RALEIGH, N.C. — North Carolina State’s Reynolds Coliseum new look has been completed, and just in time for a new school year.

The $35 million renovation project to add modern touches while preserving the history of the nearly 70-year-old, tradition-rich campus arena was finished in August. The programs displaced for more than a year have moved back in, Reynolds hosts its first sports event Friday and the school has scheduled a re-opening ceremony next week.

Athletic director Debbie Yow said all that’s left are small details such as touch-up paint.

“I think we moved in maybe two weeks later than the original plan,” Yow said. “That’s a small price to pay.”

Work began on Reynolds in March 2015, displacing sports such as women’s basketball, volleyball, gymnastics and wrestling to play at temporary venues through the 2015-16 sports season.

Reynolds opened in 1949 near the heart of the Raleigh campus. It was best known as the half-century home to the men’s basketball program — spanning the careers of program greats such as David Thompson and late coach Jim Valvano — before the program moved off campus in 1999.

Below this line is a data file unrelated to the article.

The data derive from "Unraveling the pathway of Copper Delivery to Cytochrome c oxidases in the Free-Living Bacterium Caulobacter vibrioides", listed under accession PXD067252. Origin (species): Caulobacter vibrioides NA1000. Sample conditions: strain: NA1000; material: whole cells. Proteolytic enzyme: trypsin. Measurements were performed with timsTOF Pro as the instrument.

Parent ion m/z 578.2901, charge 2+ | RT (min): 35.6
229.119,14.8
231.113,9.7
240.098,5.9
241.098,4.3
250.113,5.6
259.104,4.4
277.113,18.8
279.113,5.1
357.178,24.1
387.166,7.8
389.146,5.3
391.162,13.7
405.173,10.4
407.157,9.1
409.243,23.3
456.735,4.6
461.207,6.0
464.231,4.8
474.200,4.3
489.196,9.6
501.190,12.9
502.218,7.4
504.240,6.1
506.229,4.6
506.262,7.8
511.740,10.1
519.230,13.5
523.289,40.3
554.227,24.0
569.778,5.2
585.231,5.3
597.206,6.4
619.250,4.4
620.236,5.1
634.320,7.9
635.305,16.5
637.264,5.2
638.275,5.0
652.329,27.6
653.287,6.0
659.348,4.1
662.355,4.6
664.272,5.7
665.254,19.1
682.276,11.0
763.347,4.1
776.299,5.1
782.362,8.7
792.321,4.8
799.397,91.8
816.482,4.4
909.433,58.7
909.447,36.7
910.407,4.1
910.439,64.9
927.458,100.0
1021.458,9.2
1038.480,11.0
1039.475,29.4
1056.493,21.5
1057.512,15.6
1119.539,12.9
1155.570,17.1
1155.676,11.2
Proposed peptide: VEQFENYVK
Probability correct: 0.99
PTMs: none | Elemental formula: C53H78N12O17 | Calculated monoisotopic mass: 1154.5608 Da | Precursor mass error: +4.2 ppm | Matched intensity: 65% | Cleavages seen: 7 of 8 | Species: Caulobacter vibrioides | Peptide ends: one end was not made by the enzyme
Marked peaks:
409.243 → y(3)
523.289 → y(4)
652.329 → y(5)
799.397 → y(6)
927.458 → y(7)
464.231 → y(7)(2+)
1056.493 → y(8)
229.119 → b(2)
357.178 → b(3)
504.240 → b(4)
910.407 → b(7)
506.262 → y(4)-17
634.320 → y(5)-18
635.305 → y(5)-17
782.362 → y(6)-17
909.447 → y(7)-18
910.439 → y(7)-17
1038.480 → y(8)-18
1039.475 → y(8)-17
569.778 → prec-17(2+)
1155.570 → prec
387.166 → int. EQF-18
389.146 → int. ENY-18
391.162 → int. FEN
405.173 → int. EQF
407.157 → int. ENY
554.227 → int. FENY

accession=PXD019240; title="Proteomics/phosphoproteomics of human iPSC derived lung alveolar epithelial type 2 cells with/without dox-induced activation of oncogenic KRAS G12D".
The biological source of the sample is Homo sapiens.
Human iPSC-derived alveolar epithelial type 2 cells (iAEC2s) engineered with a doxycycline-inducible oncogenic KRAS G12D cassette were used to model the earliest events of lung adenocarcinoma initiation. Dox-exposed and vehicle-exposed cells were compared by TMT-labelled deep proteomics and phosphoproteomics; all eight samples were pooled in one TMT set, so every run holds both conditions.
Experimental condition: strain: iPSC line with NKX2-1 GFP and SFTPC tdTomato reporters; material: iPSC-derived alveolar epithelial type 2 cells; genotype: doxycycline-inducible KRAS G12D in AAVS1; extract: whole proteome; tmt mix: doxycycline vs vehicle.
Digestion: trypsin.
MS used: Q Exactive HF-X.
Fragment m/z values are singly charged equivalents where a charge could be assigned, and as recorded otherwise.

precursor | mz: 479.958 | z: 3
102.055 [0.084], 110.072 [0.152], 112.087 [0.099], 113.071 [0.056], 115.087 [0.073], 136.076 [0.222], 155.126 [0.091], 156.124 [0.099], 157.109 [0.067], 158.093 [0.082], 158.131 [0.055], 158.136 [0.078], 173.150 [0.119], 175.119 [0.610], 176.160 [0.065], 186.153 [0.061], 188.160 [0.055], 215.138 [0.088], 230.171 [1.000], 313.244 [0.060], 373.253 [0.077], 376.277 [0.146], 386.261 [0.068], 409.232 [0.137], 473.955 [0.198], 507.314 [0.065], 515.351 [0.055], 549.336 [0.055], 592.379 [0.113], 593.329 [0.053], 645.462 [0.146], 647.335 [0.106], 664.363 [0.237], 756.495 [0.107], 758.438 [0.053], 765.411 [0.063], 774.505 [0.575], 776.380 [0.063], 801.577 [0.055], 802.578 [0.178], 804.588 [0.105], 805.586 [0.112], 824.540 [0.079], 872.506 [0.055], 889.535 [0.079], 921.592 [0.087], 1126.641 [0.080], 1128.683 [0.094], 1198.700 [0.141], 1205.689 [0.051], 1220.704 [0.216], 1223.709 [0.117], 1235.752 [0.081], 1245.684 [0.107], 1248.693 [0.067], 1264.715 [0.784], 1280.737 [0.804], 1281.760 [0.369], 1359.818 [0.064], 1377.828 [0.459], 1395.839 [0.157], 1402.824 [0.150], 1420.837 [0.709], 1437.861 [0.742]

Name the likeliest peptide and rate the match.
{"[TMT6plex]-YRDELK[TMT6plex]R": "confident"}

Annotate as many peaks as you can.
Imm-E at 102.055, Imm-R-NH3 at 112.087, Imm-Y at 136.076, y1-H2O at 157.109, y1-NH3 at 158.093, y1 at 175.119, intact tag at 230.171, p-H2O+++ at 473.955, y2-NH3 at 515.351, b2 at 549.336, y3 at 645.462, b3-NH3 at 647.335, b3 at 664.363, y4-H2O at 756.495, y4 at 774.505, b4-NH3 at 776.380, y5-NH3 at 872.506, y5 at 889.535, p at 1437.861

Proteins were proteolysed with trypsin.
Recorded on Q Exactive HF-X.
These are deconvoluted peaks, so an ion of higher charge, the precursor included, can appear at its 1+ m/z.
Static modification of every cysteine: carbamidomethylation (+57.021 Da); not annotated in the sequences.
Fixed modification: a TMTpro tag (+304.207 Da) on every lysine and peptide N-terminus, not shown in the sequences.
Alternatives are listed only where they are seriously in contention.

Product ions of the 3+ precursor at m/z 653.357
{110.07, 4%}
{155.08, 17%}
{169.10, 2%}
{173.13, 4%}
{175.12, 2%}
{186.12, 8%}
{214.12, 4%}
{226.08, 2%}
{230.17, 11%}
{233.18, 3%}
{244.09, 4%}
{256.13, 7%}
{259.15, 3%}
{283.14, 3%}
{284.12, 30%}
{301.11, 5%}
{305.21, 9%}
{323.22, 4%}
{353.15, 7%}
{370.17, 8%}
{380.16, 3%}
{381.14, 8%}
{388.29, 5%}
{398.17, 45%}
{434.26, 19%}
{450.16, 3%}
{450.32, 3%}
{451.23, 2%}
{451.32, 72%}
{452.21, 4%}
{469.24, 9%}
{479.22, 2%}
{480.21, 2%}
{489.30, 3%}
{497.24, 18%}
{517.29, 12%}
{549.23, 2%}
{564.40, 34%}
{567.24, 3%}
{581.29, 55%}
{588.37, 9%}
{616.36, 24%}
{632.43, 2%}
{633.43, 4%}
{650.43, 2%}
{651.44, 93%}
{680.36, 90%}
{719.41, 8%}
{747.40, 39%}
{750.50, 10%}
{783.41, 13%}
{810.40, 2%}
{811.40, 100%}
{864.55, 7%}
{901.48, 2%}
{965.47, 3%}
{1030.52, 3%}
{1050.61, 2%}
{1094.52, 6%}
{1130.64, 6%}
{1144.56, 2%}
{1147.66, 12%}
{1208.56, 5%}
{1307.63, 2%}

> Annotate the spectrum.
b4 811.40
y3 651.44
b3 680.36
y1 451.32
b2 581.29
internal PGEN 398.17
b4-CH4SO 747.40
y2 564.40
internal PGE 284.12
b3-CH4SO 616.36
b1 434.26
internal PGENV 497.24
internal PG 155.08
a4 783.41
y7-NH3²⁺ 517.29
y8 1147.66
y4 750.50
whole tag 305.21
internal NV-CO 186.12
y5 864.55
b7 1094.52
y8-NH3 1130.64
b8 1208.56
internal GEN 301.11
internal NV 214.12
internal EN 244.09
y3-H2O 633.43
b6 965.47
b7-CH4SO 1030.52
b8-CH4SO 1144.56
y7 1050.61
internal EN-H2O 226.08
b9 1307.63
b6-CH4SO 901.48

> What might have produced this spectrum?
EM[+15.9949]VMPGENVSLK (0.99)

The project included ripping out about 2,800 seats and shifting the arena bowl to one end of the building. That made room for a sports walk of fame, which weaves around Reynolds from a grand hall and through the concourses.

There’s also a video control room to produce broadcasts of Wolfpack sporting events for the newly created Atlantic Coast Conference digital channel and eventually the ACC Network when the TV channel launches in 2019.

Still, the arena bowl has a familiar look, though with a down-sized capacity of around 5,500.

The entrance hall features display cases honoring coaches such as late Hall of Fame women’s basketball coach Kay Yow and athletes who went on to compete professionally or in the Olympics. Interactive touchscreens allow visitors to navigate through the Wolfpack’s sports history, including a large multi-panel wall featuring trivia questions, photos and digital wolves who occasionally howl before running off screen.

The school also mounted the building’s old noise meter — a tower of light bulbs that lit up one-by-one — above the hall. Visitors can operate it with a sliding switch that sends audio from an old radio game broadcast echoing through the hall.

The volleyball team plays here Friday against Delaware. The official re-opening is set for Sept. 16 with the latest inductions to the walk of fame.

“It’s been four years of planning and 16 months of construction,” said Michael Lipitz, a deputy athletics director who served as chairman of the project committee. “It was good to move the teams back in last week and see the student-athletes out on the court practicing.

“We’re ready for prime time and ready for people to experience everything that’s here now.”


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